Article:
People that they are most suited to are people with a real interest in the dog and those with time to dedicate to training and socialisation during the critical periods and onwards throughout the dog’s life.
I think the reason that they are my preferred canine companions is due to the durability, intelligence, versatility and personability. I am also a firm believer that an Englishman’s home is his castle and no one should be able to infiltrate that and take our well-earned goods and our guarding breeds can be a great help in that regard.
One thing that all of the breeds within this group have in common is their large size and stature.
This means that a large house, garden and plenty of time for exercise is a prerequisite. Whilst there are exceptions to each and every rule, these dogs are not flat dwelling dogs or dogs for lazy owners. They are by far happiest when allowed to carry out the behaviours that come naturally. For many this is herding or droving, patrolling or simply on ‘look out’ over their charges.
Daily exercise is absolutely essential for all dogs and the guarding breeds need a good deal to create and maintain balance in their physical and psychological health. A component of exercise for me is training and this is a key factor in owning a guarding breed. It is essential that a breed from this group is the very best trained dog within a 20 mile radius simply due to size and public perception.
Moreover, due to the often predisposed confidence and independence, these dogs need to know that what you, as the owner says, matters regardless of what they want to do at the time. Leadership and intelligent, balanced training is the key to successful living with a guarding breed.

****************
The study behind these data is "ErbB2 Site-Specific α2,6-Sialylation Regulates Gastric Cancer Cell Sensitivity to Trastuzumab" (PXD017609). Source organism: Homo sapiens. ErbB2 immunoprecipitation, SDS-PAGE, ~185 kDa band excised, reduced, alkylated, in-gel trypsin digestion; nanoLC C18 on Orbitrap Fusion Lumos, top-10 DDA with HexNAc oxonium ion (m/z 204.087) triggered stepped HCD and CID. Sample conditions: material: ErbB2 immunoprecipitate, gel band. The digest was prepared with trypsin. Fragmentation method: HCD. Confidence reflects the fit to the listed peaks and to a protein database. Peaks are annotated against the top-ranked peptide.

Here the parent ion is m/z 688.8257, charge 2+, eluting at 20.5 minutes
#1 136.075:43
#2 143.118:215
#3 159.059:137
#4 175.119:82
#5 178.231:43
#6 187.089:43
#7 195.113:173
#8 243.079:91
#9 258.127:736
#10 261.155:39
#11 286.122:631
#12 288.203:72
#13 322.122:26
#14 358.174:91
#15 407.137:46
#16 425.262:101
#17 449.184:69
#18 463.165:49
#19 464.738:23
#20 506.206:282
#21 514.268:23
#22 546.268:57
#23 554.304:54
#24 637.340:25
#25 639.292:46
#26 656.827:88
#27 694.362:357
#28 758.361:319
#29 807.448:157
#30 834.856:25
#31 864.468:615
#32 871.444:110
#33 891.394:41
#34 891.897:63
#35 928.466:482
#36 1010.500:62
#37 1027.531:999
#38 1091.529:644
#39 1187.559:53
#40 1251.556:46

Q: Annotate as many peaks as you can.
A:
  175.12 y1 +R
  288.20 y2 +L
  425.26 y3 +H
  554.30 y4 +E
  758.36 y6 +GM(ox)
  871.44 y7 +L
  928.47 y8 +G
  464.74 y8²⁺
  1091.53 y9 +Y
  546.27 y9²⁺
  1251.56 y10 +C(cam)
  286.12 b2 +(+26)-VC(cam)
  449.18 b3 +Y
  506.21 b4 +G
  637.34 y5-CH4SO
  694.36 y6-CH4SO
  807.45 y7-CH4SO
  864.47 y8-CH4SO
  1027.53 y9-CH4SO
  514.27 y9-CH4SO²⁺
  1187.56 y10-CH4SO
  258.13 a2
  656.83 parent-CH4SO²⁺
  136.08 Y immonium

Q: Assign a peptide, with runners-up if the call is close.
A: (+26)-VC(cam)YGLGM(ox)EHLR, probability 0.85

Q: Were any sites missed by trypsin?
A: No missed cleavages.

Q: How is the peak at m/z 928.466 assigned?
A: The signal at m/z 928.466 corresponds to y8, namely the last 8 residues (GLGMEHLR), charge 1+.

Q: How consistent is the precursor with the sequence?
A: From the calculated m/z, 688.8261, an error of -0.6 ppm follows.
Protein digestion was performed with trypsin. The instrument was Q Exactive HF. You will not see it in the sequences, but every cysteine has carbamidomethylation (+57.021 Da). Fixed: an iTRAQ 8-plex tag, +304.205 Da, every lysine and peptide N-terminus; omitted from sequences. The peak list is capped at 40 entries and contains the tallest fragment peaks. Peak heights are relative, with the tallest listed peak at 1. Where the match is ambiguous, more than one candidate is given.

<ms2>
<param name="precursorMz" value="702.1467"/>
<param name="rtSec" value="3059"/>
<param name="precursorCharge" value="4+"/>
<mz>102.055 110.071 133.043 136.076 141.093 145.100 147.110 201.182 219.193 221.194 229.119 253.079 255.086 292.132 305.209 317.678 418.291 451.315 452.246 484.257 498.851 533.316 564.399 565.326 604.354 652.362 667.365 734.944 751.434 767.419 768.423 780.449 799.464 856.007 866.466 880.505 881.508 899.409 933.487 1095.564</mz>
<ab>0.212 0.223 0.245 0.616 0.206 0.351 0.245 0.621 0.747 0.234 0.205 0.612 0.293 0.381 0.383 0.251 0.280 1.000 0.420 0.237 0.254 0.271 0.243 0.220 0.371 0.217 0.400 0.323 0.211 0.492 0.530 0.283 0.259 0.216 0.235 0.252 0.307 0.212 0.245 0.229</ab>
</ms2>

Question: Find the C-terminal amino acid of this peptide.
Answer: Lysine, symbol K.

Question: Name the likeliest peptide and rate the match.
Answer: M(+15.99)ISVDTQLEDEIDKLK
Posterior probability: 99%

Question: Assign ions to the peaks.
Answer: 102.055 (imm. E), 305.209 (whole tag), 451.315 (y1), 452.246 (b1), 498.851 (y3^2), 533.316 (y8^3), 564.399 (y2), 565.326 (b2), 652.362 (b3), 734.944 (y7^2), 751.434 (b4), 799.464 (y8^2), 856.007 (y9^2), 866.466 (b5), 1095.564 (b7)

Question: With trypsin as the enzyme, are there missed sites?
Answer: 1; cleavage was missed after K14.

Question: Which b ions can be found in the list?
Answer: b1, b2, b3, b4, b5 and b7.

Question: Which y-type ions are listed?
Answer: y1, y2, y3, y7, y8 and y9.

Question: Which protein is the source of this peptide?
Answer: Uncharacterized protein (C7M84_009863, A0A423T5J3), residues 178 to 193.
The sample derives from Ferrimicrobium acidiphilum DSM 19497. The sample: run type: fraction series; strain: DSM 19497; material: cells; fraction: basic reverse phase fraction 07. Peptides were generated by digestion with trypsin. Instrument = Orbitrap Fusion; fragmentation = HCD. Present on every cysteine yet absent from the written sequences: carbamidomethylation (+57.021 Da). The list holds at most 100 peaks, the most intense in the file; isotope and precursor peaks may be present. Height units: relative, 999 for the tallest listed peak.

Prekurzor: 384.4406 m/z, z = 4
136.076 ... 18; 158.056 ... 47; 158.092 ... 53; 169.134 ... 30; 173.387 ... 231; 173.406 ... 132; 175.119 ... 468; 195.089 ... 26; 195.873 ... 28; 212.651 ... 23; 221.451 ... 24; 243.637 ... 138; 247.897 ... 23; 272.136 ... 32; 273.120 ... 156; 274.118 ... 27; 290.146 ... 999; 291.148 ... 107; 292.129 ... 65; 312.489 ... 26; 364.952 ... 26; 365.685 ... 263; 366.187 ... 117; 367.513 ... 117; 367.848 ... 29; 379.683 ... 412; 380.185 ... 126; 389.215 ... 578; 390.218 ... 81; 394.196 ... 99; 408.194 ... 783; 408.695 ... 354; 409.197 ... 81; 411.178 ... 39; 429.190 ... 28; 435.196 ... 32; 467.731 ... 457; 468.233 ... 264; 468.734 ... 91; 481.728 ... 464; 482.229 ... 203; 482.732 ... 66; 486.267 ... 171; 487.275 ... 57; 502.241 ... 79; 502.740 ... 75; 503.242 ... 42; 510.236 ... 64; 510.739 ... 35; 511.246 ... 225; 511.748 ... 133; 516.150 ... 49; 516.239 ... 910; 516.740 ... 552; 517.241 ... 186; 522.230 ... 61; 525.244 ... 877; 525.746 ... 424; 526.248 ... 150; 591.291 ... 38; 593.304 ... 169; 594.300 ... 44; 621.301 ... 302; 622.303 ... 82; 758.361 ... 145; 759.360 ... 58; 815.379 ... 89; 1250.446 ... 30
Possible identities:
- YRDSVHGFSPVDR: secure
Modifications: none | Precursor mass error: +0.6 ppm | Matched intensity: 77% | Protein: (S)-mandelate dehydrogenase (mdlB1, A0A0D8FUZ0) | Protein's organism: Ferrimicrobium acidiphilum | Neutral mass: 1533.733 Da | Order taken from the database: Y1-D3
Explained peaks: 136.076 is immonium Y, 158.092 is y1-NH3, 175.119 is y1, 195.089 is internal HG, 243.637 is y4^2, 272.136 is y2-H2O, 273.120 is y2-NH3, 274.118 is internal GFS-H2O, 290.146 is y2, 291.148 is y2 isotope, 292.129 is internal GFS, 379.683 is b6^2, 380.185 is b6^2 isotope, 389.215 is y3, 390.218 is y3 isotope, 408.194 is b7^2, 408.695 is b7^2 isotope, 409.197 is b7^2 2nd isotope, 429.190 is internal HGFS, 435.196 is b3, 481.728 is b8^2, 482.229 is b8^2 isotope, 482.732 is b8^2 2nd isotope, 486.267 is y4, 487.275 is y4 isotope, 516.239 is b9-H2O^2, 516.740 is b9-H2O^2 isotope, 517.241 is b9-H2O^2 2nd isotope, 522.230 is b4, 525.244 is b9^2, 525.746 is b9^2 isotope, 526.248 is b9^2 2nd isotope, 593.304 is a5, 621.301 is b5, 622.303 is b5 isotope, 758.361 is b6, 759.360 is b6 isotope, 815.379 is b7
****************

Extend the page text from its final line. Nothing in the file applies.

Early puppyhood from 5 -12 weeks of age is a critical period of temperament formation for all breeds of dog, but some breeds have more room for error than others. For example, the naturally gregarious temperament of the Labrador generally means that they do not require such a huge investment of time in early socialisation, but breeds such as the South African Boerboel and Russian Black terrier this essential window of opportunity cannot be missed under any circumstances. As I have alluded to, in order that the dog develops to accept what we expect them to encounter within a normal lifestyle – such as engaging with other dogs and unfamiliar people throughout their life. A balance is difficult to achieve – often over socialisation can occur creating a mad dog that ‘mugs’ everyone – this is of course the lesser of two evils and one should err on the side of excess socialisation rather than not enough.
The majority of these breeds are designed for active work (excluding the Mastiff et al) and so training and exercise requirements are generally high.
Dog training is essential for all breeds of dog, but the guarding breeds really do need focus and metal and physical stimulation to keep them in optimum physical and psychological health. A few hours training at a dog club will not suffice for the average dog within this group. For this reason the owner needs to be a committed dog person – not just someone that fancies a big dog! Whilst we all must start somewhere the guarding breeds are not the group to ‘cut your teeth’ on.
If you are a first time dog owner considering a dog from this group, a suitably sought professional advisor is essential to help you out en route to a balanced companion.